Every summer, with Parliament out and news stories slow, someone will spot a shark off The Needles or the Cornish Coast and the papers will explode with tales of Jaws prowling around our beaches.
Invariably, the sighting proves to be a basking shark, an enormous, but utterly harmless plankton eater.
Just occasionally though, these stories carry a little more credence. They come from experienced skippers – people who have spent a life on the sea bobbing among basking sharks. We have had mako sharks and tunny off our shores so why not a great white?
The great white shark is found throughout the Mediterranean, along the Portuguese Coast and into the Bay of Biscay. We are not many tail flicks further north and the Gulf Stream provides a rich environment along our west coast.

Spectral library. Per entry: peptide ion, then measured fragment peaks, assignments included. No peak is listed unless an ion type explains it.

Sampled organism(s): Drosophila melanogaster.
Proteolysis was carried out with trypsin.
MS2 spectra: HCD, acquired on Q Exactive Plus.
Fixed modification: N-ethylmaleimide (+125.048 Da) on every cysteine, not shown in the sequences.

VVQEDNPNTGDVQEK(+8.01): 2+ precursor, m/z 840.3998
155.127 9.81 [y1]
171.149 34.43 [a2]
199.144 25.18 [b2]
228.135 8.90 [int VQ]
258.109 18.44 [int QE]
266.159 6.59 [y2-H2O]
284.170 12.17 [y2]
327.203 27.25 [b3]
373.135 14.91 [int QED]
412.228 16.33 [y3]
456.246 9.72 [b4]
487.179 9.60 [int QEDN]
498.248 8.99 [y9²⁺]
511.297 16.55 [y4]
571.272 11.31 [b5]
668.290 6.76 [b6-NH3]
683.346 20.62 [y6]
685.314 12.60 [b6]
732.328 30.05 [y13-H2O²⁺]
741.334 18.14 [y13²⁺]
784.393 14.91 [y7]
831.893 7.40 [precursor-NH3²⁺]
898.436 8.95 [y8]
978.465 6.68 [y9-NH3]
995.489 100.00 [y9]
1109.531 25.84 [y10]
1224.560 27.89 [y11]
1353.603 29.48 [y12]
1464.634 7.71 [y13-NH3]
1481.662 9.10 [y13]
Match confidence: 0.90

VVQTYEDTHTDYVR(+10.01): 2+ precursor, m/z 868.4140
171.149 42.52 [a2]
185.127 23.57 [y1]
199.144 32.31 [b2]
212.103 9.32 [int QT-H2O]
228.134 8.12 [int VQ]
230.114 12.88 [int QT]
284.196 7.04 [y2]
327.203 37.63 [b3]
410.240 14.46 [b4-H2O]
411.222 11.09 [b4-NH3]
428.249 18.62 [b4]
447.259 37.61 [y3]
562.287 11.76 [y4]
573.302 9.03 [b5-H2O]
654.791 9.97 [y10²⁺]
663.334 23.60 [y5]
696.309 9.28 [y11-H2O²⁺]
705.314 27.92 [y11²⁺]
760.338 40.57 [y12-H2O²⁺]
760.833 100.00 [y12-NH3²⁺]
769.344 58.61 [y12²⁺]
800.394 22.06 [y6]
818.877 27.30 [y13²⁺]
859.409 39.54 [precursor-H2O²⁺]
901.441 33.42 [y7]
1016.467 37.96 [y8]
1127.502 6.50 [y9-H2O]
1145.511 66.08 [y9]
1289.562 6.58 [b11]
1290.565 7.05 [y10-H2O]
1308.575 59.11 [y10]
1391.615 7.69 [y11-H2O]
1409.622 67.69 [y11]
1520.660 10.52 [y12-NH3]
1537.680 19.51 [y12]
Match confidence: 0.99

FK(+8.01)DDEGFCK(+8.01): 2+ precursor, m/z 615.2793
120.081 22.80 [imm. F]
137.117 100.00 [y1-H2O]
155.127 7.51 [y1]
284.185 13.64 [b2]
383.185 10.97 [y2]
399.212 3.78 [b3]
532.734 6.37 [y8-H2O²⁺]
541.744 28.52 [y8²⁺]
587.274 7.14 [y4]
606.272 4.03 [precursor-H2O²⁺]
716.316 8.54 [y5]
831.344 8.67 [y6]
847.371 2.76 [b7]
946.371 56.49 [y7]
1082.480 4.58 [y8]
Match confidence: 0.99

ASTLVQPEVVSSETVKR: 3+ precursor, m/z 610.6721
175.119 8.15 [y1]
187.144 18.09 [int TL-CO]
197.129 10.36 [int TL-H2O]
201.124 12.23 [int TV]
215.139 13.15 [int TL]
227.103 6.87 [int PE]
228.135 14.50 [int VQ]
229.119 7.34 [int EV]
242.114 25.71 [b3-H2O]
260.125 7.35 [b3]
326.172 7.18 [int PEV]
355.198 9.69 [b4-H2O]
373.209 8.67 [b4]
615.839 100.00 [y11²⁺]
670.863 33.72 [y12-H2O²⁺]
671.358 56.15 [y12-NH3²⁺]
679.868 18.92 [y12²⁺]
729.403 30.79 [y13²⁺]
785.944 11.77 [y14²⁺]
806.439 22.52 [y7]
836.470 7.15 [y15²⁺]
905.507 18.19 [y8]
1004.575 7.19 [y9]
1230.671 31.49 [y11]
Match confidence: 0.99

In a former guise, Fishpool once tracked down Jackie, a prawn fisherman who worked the Inner Hebrides. He had twice seen a great white and was indifferent to it, suggesting they came every summer to feast on the seals.
It was a seal’s carcass washed up in Cardigan Bay that presented the best evidence yet of a great white. The fresh remains had teeth marks that matched that of a white shark – but how far offshore was it bitten?
Alas, maybe Ben Fogle will answer all these questions when he drags a whale carcass into the Celtic Deep in the hope that one of nature’s great predators is a lot closer to home than some of use would like to believe.